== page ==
Political Science 106, “Introduction to Political Theory”
This course offers an undergraduate level introduction to the field of political theory. We focus on four major themes–power, freedom, justice, and democracy–reading some canonical texts, such as Bentham’s Introduction to the Principles of Morals and Legislation and Marx’s Capital, but emphasizing contemporary works, such as those of Michel Foucault, John Rawls, and Robert Dahl. By the end of the semester, you should have a good working knowledge of the texts we have studied and the arguments their authors advance. You should also have the basic skills you need to read, analyze, debate about, and write about similar texts in political theory, so that you are well equipped for further study in the field, including but not limited to the history of political thought sequence at Washington University. Download syllabus.
Political Science 3044, “Foundations of American Democracy”
Since its founding, the United States of America has been strongly identified with principles of democratic rule. This course provides an introduction to some philosophical and historical foundations of American democracy. Over the course of the semester, we will ask what democracy means, and what it requires. We will examine thinking about political rights and liberty at the American founding. We will ask what democratic inclusion and political equality entail. We will ask what democracy means, and what it should mean, in the American context, and whether and to what extent American institutions embody democratic ideals. Download syllabus.
Political Science 389, “Power, Justice, and the City”
This course examines questions of power and justice through the lens of the contemporary metropolis, with a focus on St. Louis specifically, and American urban life more generally. It asks what power is, and how we can best study and criticize power relations. It asks what justice requires, and how we can realize or approximate just institutions and practices. It explores racial hierarchy and racial injustice, the relationships among contemporary cities and their suburbs, and the question of urban institutional reform. By the end of the semester, you should have a sense of some of the challenges facing the American metropolis today, as well as the conceptual tools you need to think about those and related challenges in terms of power and social justice. Download syllabus.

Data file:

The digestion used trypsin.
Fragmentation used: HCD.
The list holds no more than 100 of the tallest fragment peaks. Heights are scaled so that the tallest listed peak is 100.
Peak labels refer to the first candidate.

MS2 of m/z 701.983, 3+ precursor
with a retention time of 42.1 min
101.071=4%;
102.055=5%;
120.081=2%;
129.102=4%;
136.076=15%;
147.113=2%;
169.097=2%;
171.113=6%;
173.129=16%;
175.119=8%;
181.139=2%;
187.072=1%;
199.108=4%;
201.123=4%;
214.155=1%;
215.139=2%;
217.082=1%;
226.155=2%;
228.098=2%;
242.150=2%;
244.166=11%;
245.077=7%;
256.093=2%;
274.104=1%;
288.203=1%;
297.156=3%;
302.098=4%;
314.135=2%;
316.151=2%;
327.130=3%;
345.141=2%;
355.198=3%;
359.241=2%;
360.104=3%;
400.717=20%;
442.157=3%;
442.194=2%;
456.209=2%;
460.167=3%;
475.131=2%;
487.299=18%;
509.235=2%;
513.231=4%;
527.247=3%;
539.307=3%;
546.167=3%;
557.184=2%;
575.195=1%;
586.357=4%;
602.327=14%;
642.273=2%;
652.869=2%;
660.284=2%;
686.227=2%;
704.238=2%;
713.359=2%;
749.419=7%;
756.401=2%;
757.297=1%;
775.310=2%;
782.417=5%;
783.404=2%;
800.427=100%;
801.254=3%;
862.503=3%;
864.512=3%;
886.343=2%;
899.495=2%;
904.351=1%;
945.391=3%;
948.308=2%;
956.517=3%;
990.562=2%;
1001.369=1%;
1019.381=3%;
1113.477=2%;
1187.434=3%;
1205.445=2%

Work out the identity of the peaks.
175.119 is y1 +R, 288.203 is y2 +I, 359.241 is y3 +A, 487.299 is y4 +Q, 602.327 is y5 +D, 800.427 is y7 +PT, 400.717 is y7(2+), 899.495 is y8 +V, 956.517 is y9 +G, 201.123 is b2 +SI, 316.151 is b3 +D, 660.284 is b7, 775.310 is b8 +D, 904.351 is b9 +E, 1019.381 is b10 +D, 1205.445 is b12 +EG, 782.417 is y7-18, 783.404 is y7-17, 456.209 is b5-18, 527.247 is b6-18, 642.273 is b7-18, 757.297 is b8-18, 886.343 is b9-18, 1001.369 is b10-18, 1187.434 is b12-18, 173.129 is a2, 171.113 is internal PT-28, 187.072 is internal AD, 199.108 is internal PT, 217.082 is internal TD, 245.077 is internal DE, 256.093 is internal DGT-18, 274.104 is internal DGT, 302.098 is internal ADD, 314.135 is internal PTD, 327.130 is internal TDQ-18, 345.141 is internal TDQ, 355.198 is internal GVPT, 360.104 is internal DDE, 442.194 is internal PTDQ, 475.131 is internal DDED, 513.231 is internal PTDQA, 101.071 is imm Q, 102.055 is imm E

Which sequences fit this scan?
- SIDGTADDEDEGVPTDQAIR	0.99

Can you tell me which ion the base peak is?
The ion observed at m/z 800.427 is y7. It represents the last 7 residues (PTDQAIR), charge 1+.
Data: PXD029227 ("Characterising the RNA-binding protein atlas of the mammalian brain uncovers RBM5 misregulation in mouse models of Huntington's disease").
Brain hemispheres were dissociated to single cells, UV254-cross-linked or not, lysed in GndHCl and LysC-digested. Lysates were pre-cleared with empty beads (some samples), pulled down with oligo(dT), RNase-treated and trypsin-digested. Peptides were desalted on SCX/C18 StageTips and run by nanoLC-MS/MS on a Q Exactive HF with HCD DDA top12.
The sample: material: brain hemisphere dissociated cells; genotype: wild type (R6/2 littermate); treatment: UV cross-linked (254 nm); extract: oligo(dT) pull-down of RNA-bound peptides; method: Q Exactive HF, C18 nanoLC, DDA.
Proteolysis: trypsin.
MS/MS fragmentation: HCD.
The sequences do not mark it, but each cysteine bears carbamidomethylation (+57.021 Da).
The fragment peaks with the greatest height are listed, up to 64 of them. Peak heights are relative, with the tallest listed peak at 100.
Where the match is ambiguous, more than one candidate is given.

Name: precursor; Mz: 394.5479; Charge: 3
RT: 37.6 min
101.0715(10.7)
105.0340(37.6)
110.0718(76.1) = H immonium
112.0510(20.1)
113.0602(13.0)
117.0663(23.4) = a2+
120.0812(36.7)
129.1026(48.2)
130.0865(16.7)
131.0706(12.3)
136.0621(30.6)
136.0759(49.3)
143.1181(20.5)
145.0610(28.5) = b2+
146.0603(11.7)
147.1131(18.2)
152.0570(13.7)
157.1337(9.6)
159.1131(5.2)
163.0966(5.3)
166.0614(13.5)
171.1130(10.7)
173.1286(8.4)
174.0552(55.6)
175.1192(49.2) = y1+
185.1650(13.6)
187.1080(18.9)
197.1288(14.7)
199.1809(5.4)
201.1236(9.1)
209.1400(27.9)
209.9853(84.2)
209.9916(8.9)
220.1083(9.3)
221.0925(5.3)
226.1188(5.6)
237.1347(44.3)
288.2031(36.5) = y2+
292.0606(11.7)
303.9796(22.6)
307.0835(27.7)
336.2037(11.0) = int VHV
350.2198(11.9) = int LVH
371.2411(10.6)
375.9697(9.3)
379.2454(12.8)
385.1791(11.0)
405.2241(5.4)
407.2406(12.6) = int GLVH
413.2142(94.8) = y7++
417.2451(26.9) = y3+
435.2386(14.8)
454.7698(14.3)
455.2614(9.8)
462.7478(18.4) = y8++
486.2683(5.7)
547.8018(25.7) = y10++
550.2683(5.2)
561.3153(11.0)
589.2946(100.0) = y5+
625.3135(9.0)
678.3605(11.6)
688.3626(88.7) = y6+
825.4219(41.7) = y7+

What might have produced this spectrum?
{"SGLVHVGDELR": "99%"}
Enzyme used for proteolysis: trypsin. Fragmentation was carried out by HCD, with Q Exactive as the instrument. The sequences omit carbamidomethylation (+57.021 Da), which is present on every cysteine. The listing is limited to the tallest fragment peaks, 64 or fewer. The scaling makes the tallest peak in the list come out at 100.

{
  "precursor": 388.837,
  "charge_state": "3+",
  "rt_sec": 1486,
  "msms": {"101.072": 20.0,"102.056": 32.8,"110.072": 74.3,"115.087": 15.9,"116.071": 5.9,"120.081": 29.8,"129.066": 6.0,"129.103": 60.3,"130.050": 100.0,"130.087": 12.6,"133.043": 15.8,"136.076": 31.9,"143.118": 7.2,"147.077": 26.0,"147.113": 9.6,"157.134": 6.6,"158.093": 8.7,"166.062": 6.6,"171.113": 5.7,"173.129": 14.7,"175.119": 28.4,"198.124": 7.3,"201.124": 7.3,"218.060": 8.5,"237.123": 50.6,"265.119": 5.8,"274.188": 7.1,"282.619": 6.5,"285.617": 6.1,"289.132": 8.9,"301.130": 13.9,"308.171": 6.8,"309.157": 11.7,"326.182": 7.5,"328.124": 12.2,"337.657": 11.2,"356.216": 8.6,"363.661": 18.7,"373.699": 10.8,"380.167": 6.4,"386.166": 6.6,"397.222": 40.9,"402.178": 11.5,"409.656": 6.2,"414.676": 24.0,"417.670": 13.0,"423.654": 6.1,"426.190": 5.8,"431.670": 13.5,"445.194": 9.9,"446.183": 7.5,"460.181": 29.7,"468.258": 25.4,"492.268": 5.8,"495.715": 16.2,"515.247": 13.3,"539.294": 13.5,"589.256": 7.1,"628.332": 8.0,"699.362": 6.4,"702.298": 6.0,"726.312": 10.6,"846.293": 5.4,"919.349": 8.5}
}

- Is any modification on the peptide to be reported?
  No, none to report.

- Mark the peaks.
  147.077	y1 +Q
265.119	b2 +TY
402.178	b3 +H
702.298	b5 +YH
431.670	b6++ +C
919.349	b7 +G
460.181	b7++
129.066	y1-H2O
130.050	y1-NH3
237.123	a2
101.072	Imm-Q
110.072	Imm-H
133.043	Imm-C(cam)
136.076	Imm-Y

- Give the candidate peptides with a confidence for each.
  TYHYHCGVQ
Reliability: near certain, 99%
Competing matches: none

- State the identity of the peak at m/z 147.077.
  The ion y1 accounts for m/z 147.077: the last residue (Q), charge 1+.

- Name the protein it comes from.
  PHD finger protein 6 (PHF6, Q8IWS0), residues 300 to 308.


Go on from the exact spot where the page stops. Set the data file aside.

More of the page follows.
Political Science 392/5092, “History of Political Thought II: Legitimacy, Equality, and the Social Contract”
Government is often justified as legitimate on the grounds that it is based on the consent of the governed. In History of Political Thought II, “Legitimacy, Equality, and the Social Contract,” we examine the origins of this view, focusing our attention on canonical works in the social contract tradition, by Thomas Hobbes (1588-1679), John Locke (1632-1704), Jean-Jacques Rousseau (1712-1778), David Hume (1711-1776), and Immanuel Kant (1724-1804). In addition, in the early weeks of the course, we examine precursors to the social contract tradition, including works by John Calvin (1509-1564) and Jean Bodin (1530-1596). In the concluding weeks, we consider John Rawls’s recent return to the social contract tradition and Charles Mills’s critique of social contract theory. This course is the second in a three-semester sequence on the history of political thought. Students are encouraged but not required to take all three courses. Download Syllabus.